Editorial: Pink Or Blue? Hedging Your Bets For Newborn Oil Woes
"Being slightly paranoid is like being slightly pregnant - it tends to get worse." – Molly Ivins (1944 – 2007)
After the price of Brent crude slid to its lowest point since 2008, oil markets put on a slight rally to hit $38 per barrel this morning.
The last time that oil was at this level, the world was reeling from the manifestation of a financial contagion the likes of which had not been seen since the 1930s. In 2015, the low oil price continuum is squarely attributed to the 2.2 million barrels of daily oversupply emanating from the 13 members of the Organisation of Petroleum Exporting Countries (OPEC).
Aside from geopolitical factors, the cyclic onset of the "warm phase" of the El Niòo Southern Oscillation (ENSO), has meant that the seasonal demand boost for fuel oil has greatly diminished, countermanding the usual midwinter price spike.
According to energy industry consultants, Graves & Co, a quarter of a million oil and gas jobs have been axed across the globe in 2015. Service companies have borne the brunt of this cull with some 80 per cent of losses occurring amongst the largest multinational contracting firms, such as Schlumberger, Halliburton and Baker Hughes.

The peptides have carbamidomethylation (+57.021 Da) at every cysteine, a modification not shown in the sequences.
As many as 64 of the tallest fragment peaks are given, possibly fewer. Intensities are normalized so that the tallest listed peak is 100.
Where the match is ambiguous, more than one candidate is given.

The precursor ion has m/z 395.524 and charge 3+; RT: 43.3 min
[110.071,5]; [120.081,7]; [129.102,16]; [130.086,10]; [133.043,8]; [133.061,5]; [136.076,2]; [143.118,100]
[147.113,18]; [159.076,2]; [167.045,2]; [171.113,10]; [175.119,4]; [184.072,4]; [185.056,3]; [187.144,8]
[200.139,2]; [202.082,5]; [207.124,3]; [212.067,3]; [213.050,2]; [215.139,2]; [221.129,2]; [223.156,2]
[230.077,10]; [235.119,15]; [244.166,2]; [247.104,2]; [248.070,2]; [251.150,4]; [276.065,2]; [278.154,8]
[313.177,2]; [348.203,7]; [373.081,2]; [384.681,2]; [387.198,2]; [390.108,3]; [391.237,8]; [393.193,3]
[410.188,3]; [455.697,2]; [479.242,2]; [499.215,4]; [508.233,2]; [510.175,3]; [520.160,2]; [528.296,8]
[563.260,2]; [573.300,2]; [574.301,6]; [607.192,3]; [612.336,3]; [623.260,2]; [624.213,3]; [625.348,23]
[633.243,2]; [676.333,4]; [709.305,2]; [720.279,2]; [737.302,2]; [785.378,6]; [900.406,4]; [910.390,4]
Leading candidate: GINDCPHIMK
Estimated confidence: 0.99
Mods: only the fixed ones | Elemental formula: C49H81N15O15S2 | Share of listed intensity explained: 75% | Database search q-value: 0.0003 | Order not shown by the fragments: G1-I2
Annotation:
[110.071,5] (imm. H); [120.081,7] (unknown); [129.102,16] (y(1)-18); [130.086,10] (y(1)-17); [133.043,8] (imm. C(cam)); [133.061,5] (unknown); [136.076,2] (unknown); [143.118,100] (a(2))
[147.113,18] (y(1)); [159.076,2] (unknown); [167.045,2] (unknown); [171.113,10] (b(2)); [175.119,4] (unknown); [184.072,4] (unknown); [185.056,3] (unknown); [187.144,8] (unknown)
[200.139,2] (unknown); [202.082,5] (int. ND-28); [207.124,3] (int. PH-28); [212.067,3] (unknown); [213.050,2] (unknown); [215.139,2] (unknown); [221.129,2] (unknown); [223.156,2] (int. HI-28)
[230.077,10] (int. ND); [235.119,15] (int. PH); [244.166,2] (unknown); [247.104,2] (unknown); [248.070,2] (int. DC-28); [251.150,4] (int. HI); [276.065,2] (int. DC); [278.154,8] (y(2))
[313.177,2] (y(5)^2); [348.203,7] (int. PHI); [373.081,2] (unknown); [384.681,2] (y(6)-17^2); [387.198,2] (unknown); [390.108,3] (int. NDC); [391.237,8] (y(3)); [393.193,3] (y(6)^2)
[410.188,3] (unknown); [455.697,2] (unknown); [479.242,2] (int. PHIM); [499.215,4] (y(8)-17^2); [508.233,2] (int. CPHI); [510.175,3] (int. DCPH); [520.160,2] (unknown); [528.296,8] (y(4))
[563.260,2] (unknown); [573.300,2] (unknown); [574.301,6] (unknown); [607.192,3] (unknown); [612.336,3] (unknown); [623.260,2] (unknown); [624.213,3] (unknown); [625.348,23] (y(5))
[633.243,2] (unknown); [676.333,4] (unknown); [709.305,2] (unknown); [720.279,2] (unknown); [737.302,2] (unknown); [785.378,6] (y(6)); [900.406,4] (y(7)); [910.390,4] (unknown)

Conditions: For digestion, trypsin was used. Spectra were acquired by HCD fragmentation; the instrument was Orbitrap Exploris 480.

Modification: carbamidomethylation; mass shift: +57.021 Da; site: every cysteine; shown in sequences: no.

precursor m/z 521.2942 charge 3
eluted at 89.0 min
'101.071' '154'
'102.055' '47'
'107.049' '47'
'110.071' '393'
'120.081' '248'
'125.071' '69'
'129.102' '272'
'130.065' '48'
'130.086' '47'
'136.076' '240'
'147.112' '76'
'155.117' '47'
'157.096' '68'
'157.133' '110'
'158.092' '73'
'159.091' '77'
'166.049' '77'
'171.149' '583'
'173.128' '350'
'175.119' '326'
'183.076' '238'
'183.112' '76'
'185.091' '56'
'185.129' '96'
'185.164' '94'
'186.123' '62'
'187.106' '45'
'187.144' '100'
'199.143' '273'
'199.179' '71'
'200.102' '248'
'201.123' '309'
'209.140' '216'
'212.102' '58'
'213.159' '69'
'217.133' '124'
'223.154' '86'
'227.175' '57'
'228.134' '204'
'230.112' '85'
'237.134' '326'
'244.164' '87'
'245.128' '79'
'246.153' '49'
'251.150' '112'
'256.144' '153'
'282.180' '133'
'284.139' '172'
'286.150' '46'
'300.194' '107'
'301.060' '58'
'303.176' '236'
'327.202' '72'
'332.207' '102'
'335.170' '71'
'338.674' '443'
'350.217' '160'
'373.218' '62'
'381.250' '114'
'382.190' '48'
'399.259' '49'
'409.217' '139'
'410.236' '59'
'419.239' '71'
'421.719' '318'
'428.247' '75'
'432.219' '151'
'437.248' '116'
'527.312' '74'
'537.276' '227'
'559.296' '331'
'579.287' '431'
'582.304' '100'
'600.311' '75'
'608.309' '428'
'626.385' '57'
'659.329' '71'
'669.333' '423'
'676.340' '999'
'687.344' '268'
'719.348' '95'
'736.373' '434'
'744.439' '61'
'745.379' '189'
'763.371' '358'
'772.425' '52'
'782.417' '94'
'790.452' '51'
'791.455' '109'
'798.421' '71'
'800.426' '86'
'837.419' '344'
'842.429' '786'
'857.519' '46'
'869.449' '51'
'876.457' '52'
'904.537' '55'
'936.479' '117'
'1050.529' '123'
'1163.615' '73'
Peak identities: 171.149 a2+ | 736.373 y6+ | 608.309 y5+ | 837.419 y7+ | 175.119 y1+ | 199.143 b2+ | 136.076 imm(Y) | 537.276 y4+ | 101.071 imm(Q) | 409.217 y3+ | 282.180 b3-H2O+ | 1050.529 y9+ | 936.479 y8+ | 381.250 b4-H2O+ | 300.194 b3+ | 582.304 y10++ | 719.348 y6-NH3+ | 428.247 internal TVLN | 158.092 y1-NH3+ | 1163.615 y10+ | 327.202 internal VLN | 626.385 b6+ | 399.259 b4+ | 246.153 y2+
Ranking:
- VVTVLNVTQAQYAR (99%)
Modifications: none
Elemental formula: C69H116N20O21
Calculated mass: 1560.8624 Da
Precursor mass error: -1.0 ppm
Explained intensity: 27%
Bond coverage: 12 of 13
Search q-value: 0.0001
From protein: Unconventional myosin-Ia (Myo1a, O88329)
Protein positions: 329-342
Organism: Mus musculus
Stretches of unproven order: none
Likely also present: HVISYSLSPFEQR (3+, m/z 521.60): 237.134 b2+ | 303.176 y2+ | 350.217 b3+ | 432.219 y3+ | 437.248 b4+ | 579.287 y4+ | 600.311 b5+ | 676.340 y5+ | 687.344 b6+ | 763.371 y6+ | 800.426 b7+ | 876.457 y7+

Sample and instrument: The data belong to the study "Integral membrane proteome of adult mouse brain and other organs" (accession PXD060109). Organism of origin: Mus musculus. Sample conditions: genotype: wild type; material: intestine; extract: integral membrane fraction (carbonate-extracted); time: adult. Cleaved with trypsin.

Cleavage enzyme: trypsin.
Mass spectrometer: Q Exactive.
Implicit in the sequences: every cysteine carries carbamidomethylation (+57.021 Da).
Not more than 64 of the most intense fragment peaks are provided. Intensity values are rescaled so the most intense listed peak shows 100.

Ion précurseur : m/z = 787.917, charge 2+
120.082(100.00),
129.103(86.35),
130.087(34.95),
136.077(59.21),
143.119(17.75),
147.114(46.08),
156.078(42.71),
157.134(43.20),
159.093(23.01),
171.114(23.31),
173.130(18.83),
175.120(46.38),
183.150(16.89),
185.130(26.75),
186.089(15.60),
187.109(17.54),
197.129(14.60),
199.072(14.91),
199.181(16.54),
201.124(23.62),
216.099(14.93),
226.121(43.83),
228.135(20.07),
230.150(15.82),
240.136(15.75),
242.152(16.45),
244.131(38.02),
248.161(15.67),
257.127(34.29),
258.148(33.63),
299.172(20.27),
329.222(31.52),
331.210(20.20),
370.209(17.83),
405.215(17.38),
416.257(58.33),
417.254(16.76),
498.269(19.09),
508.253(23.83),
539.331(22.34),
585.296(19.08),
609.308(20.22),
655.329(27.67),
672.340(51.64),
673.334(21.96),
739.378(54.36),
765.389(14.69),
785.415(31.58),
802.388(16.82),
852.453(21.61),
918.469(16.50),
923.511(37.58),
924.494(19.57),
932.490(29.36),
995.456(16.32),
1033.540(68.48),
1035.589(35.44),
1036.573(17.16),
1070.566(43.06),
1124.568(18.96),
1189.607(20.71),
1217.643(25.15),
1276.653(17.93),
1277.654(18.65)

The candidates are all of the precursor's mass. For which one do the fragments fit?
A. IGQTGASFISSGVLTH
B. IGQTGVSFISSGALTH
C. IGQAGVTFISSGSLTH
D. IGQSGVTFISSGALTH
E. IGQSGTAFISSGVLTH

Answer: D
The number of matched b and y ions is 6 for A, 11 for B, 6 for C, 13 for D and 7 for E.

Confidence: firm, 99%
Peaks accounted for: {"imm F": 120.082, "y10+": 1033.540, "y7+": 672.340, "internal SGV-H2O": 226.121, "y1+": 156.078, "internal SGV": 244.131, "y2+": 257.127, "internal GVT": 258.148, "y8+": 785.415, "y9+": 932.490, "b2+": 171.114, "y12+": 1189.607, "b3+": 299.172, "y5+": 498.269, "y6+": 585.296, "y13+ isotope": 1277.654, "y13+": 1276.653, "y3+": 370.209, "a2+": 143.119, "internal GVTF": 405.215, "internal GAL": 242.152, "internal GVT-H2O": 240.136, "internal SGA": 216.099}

As the year draws to a close, a number of market experts have warned that 2015’s malaise may well extend into the far reaches of 2016, with oil prices possibly plumbing the depths of $20, a level not seen on the Brent charts since 2002.
Despite the best efforts of the OPEC cartel to keep prices low, output in the rest of the oil-producing world is set to slump in the coming 12 months, as fewer new wells are drilled and yields concomitantly decline. Perhaps paranoia would be advisable as we venture into the bracing first weeks of 2016?
That, and hedging your bet with the colour of baby clothes in the January sales….